Nontreponemal tests look for reagin antibodies. Doctors use them as initial screening tests. These directly look for the syphilis bacteria or for antibodies for that bacteria.
Doctors use treponemal tests to confirm results. These look for the antibodies directed towards the bacteria themselves. They also look for antibodies directed towards antigens — the toxic substances the bacteria produce. They search for other treponemes (toxins that induces an immune response from the body) as well.
The use of one type of test alone can be insufficient, and can produce false positive results.
You will first be screened for syphilis and only given further testing to confirm if the initial screening results turn out positive.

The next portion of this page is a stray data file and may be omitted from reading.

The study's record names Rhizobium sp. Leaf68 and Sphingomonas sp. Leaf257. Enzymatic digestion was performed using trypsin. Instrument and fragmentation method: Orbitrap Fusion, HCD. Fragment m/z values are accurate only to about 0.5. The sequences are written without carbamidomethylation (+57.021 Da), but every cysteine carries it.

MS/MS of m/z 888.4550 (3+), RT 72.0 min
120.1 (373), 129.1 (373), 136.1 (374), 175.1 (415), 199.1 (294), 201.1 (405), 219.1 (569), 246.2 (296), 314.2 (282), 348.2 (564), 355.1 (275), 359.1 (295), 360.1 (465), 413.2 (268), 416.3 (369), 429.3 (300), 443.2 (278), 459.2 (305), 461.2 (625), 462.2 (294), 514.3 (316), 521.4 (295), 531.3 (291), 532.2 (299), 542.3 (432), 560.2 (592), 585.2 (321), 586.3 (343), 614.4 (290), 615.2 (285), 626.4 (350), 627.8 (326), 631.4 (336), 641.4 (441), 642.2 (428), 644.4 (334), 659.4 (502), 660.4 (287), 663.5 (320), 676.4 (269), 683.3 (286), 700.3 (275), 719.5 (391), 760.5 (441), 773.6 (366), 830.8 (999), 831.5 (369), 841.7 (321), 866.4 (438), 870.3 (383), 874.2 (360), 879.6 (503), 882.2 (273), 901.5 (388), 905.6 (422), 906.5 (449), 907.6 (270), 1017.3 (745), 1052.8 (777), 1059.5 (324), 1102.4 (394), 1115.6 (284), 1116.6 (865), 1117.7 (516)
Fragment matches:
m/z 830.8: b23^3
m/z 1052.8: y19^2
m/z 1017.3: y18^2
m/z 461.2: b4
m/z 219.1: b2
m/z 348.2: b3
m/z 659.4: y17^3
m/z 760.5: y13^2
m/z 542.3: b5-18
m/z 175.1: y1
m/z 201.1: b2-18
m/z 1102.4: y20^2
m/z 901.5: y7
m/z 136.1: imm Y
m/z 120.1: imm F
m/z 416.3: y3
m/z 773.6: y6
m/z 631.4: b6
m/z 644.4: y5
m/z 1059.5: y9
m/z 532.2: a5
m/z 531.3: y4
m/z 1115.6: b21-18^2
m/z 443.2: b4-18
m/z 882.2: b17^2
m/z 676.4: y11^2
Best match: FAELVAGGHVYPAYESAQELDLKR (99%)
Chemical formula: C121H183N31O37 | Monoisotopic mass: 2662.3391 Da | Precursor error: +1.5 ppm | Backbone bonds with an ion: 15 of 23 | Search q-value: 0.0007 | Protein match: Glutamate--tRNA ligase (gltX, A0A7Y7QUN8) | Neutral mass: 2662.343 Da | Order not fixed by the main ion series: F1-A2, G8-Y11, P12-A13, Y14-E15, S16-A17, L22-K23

These screening tests include:
- Venereal disease research laboratory (VDRL) test – This test looks for a high amount of antibody production to confirm infection.
- Red plasma reagin (RPR) test – This looks for antibodies produced against syphilis. They specifically look for antibodies directed against the cells already damaged by the infection.
- Rapid immunochromatographic test – This test uses a nitrocellulose strip, similar to a pregnancy test. The strip contains a mix of antigens and a selenium colloid (a serum) which reacts to antibodies against syphilis. Just like a pregnancy test, the area with the colloid will show up as a line if there is a reaction between the antigen-selenium mix and the antibodies that the test is looking for.
More detailed tests to confirm syphilis include: